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Duck boat survivor's lawyer urges Coast Guard to adopt NTSB recommendations

Lawyer Robert J. Mongeluzzi is urging the U.S. Coast Guard to immediately enforce the NTSB's safety recommendations on duck boats.

INDIANAPOLIS (WTHR) — The lawyer for Tia Coleman — Indianapolis native and survivor of the tragic duck boat accident in Branson, Missouri in 2018 — is urging the U.S. Coast Guard to immediately enforce regulations to make duck boats safer.

Robert J. Mongeluzzi represents multiple survivors of the incident. He called for the Coast Guard to "once and for all stop the senseless deaths" after the National Transportation Safety Board (NTSB) once again issued safety recommendations Wednesday. The NTSB has issued 22 recommendations related to duck boats since 1999. The agency found the Coast Guard had only required nine of them to be implemented.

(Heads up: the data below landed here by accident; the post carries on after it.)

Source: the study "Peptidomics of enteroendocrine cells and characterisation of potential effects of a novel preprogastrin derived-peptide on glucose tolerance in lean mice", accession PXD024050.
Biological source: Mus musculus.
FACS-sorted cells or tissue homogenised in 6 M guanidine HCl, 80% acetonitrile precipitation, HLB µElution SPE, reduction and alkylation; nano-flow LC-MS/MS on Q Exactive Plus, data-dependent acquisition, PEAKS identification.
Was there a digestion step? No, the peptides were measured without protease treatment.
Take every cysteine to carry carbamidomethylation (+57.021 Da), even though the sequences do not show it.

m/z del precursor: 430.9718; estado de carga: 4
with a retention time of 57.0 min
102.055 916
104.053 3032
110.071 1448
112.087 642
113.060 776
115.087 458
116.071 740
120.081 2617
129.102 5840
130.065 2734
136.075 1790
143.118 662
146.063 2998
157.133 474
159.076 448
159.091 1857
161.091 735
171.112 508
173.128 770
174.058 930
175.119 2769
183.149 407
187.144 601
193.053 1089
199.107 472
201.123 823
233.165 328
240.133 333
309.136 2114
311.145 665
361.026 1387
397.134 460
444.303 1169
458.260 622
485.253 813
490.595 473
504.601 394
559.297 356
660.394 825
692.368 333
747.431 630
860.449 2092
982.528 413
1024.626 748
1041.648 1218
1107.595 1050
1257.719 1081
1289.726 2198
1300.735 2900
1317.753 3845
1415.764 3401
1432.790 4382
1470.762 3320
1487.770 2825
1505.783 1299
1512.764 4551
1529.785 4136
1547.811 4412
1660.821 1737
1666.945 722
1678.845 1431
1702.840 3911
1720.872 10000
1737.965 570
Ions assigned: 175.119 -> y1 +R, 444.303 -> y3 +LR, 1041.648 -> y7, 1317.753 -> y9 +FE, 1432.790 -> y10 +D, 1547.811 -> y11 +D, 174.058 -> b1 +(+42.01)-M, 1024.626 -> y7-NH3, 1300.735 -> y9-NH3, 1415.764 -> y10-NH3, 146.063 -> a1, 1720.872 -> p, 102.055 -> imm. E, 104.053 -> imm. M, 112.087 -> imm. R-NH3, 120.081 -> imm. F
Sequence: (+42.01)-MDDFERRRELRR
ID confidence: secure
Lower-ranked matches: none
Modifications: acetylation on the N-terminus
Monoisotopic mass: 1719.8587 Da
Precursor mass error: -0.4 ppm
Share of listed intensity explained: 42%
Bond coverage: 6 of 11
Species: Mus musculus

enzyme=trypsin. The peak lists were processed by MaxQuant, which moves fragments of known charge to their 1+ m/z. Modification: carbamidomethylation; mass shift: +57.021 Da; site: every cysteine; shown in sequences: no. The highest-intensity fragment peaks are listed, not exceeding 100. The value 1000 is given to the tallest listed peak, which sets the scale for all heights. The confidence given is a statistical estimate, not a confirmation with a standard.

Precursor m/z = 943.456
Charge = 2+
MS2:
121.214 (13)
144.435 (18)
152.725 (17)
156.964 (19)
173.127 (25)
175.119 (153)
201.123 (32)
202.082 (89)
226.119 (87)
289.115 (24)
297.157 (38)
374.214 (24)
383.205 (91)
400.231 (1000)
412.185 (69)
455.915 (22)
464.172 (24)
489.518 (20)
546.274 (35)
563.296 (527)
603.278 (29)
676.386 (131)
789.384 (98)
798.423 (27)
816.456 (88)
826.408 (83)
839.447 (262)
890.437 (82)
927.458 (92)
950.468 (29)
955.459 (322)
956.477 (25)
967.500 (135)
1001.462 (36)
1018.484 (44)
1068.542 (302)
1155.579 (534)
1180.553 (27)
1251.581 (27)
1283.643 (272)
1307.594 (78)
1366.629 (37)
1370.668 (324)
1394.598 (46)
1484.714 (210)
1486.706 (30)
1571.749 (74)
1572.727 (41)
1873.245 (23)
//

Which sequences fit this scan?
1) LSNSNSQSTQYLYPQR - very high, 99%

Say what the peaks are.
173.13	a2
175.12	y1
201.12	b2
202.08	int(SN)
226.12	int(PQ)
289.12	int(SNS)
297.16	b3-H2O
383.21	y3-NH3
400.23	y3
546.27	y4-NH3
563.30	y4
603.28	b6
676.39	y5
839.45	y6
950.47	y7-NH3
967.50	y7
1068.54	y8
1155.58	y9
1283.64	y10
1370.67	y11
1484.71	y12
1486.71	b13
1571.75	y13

The NTSB said the failure to implement those recommendations "likely increased the number of fatalities" in the Branson incident. Seventeen people died — nine of them coming from Coleman's extended family. NTSB Chairman Robert Sumwalt said if previous recommendations had been implemented, the Branson accident could have been prevented.

"We demand that the Coast Guard finally makes passenger safety its highest priority and immediately do what it should have done 17 years ago, in 2002, when the NTSB made the same duck-boat safety recommendations following the May 1, 1999 Miss Majestic duck boat sinking near Hot Springs, Arkansas," Mongeluzzi said.

In the Arkansas accident, 13 people, including five children, drowned.

Some of the recommendations included addressing the lack of reserve buoyancy and the dangers of canopies.

"The duck boat and the Coast Guard's failure to act on the NTSB's recommendations to remove death trap canopies and improve the buoyancy of these boats killed my family," Coleman said in a statement through Mongeluzzi. "I am publicly requesting the Commandant of the Coast Guard to meet with me to discuss these recommendations and work together to save lives."

The NTSB said the Branson accident is still under investigation and probable cause has not yet been determined.

Ripley Entertainment, who owned the Branson boats, has settled 30 lawsuits filed on behalf of the victims. A federal grand jury has indicted the boat's captain and the boat company's general manger and operations supervisor.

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